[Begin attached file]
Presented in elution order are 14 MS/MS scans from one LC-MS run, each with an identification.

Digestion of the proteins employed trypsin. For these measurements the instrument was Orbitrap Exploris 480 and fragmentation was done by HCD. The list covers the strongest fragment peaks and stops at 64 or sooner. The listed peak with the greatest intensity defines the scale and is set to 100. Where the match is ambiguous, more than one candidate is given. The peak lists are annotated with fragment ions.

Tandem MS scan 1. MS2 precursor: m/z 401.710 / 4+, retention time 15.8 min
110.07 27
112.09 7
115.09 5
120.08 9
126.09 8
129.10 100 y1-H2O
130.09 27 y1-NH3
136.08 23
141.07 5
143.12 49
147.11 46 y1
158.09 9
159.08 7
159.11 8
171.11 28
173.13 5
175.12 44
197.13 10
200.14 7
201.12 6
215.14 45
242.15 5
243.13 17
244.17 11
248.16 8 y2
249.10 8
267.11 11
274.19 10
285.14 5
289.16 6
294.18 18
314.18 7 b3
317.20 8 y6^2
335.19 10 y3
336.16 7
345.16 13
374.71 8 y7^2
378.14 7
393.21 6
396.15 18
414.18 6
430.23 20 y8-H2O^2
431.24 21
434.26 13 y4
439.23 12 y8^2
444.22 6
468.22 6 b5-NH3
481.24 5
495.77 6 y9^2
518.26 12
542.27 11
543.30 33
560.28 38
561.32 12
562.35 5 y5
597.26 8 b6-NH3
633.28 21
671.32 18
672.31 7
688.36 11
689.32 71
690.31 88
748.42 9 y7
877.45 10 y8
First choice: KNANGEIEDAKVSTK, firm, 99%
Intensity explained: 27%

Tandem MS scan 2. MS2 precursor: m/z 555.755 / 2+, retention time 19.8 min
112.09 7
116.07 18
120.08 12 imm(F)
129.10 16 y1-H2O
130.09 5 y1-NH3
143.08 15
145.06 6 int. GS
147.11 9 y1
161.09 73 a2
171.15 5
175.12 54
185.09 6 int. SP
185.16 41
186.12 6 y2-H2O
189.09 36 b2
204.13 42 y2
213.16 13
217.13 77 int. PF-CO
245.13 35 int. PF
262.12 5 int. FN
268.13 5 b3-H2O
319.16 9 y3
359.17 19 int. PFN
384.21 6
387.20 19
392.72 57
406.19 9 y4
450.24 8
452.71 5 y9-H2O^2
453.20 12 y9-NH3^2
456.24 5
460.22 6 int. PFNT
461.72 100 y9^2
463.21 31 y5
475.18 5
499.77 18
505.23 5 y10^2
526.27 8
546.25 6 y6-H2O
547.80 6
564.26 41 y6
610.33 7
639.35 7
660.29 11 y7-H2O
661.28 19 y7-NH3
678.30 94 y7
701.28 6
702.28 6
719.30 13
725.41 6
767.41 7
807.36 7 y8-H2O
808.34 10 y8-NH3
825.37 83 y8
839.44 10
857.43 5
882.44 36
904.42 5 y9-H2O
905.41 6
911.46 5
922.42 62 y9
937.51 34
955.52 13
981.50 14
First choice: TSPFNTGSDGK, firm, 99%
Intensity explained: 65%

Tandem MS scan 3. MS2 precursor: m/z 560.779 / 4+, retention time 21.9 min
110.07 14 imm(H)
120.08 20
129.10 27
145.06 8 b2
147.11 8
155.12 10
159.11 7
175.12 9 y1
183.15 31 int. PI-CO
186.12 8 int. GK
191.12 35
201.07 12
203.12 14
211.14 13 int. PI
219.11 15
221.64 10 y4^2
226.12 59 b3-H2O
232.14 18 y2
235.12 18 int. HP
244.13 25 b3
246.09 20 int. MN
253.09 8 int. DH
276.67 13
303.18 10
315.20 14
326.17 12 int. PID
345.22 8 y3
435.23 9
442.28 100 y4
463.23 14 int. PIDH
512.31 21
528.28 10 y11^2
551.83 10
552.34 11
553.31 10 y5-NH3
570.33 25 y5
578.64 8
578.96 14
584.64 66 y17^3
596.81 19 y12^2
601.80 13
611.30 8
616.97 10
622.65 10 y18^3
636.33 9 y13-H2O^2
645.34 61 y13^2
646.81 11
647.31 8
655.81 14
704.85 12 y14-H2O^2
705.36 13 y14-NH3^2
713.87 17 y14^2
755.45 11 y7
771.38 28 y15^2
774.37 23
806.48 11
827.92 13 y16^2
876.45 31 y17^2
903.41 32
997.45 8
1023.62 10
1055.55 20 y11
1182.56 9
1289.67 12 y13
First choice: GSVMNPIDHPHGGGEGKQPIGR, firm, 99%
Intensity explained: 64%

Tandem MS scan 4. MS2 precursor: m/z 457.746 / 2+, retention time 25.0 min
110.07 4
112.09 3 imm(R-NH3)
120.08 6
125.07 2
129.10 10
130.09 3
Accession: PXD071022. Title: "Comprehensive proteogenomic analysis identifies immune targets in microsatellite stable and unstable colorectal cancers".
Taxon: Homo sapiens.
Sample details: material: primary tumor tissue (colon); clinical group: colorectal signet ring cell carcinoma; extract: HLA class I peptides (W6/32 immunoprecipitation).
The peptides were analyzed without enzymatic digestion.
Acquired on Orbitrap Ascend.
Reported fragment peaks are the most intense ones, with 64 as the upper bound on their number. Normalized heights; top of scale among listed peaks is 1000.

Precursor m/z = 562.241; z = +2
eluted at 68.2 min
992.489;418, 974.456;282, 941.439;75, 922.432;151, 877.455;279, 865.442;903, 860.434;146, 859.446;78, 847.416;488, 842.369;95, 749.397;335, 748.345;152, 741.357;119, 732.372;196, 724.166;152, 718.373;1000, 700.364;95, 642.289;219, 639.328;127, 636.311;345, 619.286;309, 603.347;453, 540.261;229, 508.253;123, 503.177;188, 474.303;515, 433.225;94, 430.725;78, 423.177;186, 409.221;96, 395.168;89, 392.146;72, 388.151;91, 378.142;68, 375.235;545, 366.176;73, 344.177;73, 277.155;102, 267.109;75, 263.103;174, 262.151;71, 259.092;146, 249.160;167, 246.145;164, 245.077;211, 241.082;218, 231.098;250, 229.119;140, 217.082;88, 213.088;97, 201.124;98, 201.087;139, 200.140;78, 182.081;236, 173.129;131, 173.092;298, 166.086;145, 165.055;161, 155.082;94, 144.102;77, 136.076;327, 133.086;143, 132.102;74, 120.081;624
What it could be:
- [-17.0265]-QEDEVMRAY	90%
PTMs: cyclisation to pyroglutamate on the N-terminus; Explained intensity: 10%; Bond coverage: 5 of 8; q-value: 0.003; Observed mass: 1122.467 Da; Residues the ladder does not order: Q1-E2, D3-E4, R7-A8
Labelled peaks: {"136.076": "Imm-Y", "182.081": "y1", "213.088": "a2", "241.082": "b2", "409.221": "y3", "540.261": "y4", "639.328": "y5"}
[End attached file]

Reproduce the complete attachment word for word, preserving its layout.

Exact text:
Presented in elution order are 14 MS/MS scans from one LC-MS run, each with an identification.

Digestion of the proteins employed trypsin. For these measurements the instrument was Orbitrap Exploris 480 and fragmentation was done by HCD. The list covers the strongest fragment peaks and stops at 64 or sooner. The listed peak with the greatest intensity defines the scale and is set to 100. Where the match is ambiguous, more than one candidate is given. The peak lists are annotated with fragment ions.

Tandem MS scan 1. MS2 precursor: m/z 401.710 / 4+, retention time 15.8 min
110.07 27
112.09 7
115.09 5
120.08 9
126.09 8
129.10 100 y1-H2O
130.09 27 y1-NH3
136.08 23
141.07 5
143.12 49
147.11 46 y1
158.09 9
159.08 7
159.11 8
171.11 28
173.13 5
175.12 44
197.13 10
200.14 7
201.12 6
215.14 45
242.15 5
243.13 17
244.17 11
248.16 8 y2
249.10 8
267.11 11
274.19 10
285.14 5
289.16 6
294.18 18
314.18 7 b3
317.20 8 y6^2
335.19 10 y3
336.16 7
345.16 13
374.71 8 y7^2
378.14 7
393.21 6
396.15 18
414.18 6
430.23 20 y8-H2O^2
431.24 21
434.26 13 y4
439.23 12 y8^2
444.22 6
468.22 6 b5-NH3
481.24 5
495.77 6 y9^2
518.26 12
542.27 11
543.30 33
560.28 38
561.32 12
562.35 5 y5
597.26 8 b6-NH3
633.28 21
671.32 18
672.31 7
688.36 11
689.32 71
690.31 88
748.42 9 y7
877.45 10 y8
First choice: KNANGEIEDAKVSTK, firm, 99%
Intensity explained: 27%

Tandem MS scan 2. MS2 precursor: m/z 555.755 / 2+, retention time 19.8 min
112.09 7
116.07 18
120.08 12 imm(F)
129.10 16 y1-H2O
130.09 5 y1-NH3
143.08 15
145.06 6 int. GS
147.11 9 y1
161.09 73 a2
171.15 5
175.12 54
185.09 6 int. SP
185.16 41
186.12 6 y2-H2O
189.09 36 b2
204.13 42 y2
213.16 13
217.13 77 int. PF-CO
245.13 35 int. PF
262.12 5 int. FN
268.13 5 b3-H2O
319.16 9 y3
359.17 19 int. PFN
384.21 6
387.20 19
392.72 57
406.19 9 y4
450.24 8
452.71 5 y9-H2O^2
453.20 12 y9-NH3^2
456.24 5
460.22 6 int. PFNT
461.72 100 y9^2
463.21 31 y5
475.18 5
499.77 18
505.23 5 y10^2
526.27 8
546.25 6 y6-H2O
547.80 6
564.26 41 y6
610.33 7
639.35 7
660.29 11 y7-H2O
661.28 19 y7-NH3
678.30 94 y7
701.28 6
702.28 6
719.30 13
725.41 6
767.41 7
807.36 7 y8-H2O
808.34 10 y8-NH3
825.37 83 y8
839.44 10
857.43 5
882.44 36
904.42 5 y9-H2O
905.41 6
911.46 5
922.42 62 y9
937.51 34
955.52 13
981.50 14
First choice: TSPFNTGSDGK, firm, 99%
Intensity explained: 65%

Tandem MS scan 3. MS2 precursor: m/z 560.779 / 4+, retention time 21.9 min
110.07 14 imm(H)
120.08 20
129.10 27
145.06 8 b2
147.11 8
155.12 10
159.11 7
175.12 9 y1
183.15 31 int. PI-CO
186.12 8 int. GK
191.12 35
201.07 12
203.12 14
211.14 13 int. PI
219.11 15
221.64 10 y4^2
226.12 59 b3-H2O
232.14 18 y2
235.12 18 int. HP
244.13 25 b3
246.09 20 int. MN
253.09 8 int. DH
276.67 13
303.18 10
315.20 14
326.17 12 int. PID
345.22 8 y3
435.23 9
442.28 100 y4
463.23 14 int. PIDH
512.31 21
528.28 10 y11^2
551.83 10
552.34 11
553.31 10 y5-NH3
570.33 25 y5
578.64 8
578.96 14
584.64 66 y17^3
596.81 19 y12^2
601.80 13
611.30 8
616.97 10
622.65 10 y18^3
636.33 9 y13-H2O^2
645.34 61 y13^2
646.81 11
647.31 8
655.81 14
704.85 12 y14-H2O^2
705.36 13 y14-NH3^2
713.87 17 y14^2
755.45 11 y7
771.38 28 y15^2
774.37 23
806.48 11
827.92 13 y16^2
876.45 31 y17^2
903.41 32
997.45 8
1023.62 10
1055.55 20 y11
1182.56 9
1289.67 12 y13
First choice: GSVMNPIDHPHGGGEGKQPIGR, firm, 99%
Intensity explained: 64%

Tandem MS scan 4. MS2 precursor: m/z 457.746 / 2+, retention time 25.0 min
110.07 4
112.09 3 imm(R-NH3)
120.08 6
125.07 2
129.10 10
130.09 3
Accession: PXD071022. Title: "Comprehensive proteogenomic analysis identifies immune targets in microsatellite stable and unstable colorectal cancers".
Taxon: Homo sapiens.
Sample details: material: primary tumor tissue (colon); clinical group: colorectal signet ring cell carcinoma; extract: HLA class I peptides (W6/32 immunoprecipitation).
The peptides were analyzed without enzymatic digestion.
Acquired on Orbitrap Ascend.
Reported fragment peaks are the most intense ones, with 64 as the upper bound on their number. Normalized heights; top of scale among listed peaks is 1000.

Precursor m/z = 562.241; z = +2
eluted at 68.2 min
992.489;418, 974.456;282, 941.439;75, 922.432;151, 877.455;279, 865.442;903, 860.434;146, 859.446;78, 847.416;488, 842.369;95, 749.397;335, 748.345;152, 741.357;119, 732.372;196, 724.166;152, 718.373;1000, 700.364;95, 642.289;219, 639.328;127, 636.311;345, 619.286;309, 603.347;453, 540.261;229, 508.253;123, 503.177;188, 474.303;515, 433.225;94, 430.725;78, 423.177;186, 409.221;96, 395.168;89, 392.146;72, 388.151;91, 378.142;68, 375.235;545, 366.176;73, 344.177;73, 277.155;102, 267.109;75, 263.103;174, 262.151;71, 259.092;146, 249.160;167, 246.145;164, 245.077;211, 241.082;218, 231.098;250, 229.119;140, 217.082;88, 213.088;97, 201.124;98, 201.087;139, 200.140;78, 182.081;236, 173.129;131, 173.092;298, 166.086;145, 165.055;161, 155.082;94, 144.102;77, 136.076;327, 133.086;143, 132.102;74, 120.081;624
What it could be:
- [-17.0265]-QEDEVMRAY	90%
PTMs: cyclisation to pyroglutamate on the N-terminus; Explained intensity: 10%; Bond coverage: 5 of 8; q-value: 0.003; Observed mass: 1122.467 Da; Residues the ladder does not order: Q1-E2, D3-E4, R7-A8
Labelled peaks: {"136.076": "Imm-Y", "182.081": "y1", "213.088": "a2", "241.082": "b2", "409.221": "y3", "540.261": "y4", "639.328": "y5"}